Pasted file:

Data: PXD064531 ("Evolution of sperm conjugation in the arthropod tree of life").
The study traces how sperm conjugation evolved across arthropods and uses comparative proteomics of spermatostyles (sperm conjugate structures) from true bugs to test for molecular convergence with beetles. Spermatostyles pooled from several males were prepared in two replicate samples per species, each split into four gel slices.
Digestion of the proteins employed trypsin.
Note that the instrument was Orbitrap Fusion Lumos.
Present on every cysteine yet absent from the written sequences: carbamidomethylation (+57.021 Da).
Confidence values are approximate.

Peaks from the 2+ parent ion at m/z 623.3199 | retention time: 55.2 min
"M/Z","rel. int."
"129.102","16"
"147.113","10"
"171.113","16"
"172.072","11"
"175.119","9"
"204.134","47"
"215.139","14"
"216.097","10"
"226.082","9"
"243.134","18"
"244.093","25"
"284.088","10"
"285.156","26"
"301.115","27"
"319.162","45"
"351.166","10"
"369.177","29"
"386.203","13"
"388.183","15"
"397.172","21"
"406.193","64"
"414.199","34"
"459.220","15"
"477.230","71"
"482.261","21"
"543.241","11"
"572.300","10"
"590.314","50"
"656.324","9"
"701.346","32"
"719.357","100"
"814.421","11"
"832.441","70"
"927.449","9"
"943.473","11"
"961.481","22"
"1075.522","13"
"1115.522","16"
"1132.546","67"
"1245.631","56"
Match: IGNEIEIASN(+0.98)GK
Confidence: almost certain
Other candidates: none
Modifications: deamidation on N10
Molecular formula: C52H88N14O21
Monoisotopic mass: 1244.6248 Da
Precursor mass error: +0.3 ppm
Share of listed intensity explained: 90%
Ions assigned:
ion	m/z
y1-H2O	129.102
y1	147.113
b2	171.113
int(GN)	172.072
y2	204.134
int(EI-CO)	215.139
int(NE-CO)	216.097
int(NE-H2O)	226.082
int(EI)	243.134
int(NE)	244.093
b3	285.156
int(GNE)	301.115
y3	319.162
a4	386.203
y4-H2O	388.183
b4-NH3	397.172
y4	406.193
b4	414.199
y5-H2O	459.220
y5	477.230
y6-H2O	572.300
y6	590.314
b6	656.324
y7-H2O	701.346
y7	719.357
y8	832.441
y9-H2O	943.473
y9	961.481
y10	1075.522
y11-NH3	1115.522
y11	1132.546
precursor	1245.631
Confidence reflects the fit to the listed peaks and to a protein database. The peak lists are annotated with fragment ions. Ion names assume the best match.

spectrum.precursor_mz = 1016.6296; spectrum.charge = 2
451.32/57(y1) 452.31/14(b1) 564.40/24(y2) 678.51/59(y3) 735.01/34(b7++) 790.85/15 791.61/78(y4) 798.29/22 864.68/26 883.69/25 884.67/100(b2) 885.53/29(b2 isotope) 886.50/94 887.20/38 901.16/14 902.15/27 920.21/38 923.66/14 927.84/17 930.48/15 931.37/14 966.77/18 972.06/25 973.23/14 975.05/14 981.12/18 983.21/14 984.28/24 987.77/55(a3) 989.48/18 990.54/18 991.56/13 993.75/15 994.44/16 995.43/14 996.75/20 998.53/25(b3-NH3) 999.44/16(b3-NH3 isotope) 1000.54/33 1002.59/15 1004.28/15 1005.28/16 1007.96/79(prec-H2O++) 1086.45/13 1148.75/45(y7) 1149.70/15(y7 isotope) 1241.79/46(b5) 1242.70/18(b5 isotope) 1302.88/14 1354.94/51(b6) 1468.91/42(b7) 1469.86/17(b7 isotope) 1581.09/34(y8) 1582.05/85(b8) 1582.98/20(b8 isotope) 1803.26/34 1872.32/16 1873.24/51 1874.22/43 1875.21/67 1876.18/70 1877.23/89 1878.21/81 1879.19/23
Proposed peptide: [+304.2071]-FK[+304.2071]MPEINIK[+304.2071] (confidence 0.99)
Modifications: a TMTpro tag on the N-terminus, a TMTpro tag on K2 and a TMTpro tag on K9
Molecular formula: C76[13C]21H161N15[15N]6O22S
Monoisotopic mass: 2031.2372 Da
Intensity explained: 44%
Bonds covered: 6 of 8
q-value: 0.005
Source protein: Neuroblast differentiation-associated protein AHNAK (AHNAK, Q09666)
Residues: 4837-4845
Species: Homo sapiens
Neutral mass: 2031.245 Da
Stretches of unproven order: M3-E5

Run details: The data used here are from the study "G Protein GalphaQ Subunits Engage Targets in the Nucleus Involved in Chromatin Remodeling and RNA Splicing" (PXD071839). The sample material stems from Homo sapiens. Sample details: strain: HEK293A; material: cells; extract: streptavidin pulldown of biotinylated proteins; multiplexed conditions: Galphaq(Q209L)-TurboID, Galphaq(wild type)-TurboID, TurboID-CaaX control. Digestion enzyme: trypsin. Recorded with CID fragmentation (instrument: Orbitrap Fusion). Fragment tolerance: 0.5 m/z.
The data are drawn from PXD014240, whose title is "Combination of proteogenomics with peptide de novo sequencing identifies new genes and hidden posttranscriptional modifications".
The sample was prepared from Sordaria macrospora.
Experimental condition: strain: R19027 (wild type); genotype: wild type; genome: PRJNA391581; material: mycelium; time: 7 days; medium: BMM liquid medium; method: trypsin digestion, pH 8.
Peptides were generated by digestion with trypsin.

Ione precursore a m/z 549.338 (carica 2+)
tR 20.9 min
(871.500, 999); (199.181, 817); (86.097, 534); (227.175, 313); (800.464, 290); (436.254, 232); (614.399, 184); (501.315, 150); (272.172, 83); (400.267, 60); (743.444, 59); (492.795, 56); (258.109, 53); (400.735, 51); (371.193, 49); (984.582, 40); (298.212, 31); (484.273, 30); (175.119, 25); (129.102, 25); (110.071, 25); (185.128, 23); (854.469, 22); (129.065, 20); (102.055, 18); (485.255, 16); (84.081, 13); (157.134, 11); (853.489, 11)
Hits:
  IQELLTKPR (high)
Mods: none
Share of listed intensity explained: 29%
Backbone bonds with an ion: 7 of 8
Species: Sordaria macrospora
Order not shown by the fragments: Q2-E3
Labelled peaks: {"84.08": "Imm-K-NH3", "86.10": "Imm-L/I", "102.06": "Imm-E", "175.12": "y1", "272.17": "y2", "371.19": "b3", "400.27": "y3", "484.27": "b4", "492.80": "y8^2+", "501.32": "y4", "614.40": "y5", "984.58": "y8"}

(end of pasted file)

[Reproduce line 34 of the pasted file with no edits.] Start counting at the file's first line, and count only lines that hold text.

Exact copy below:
"543.241","11"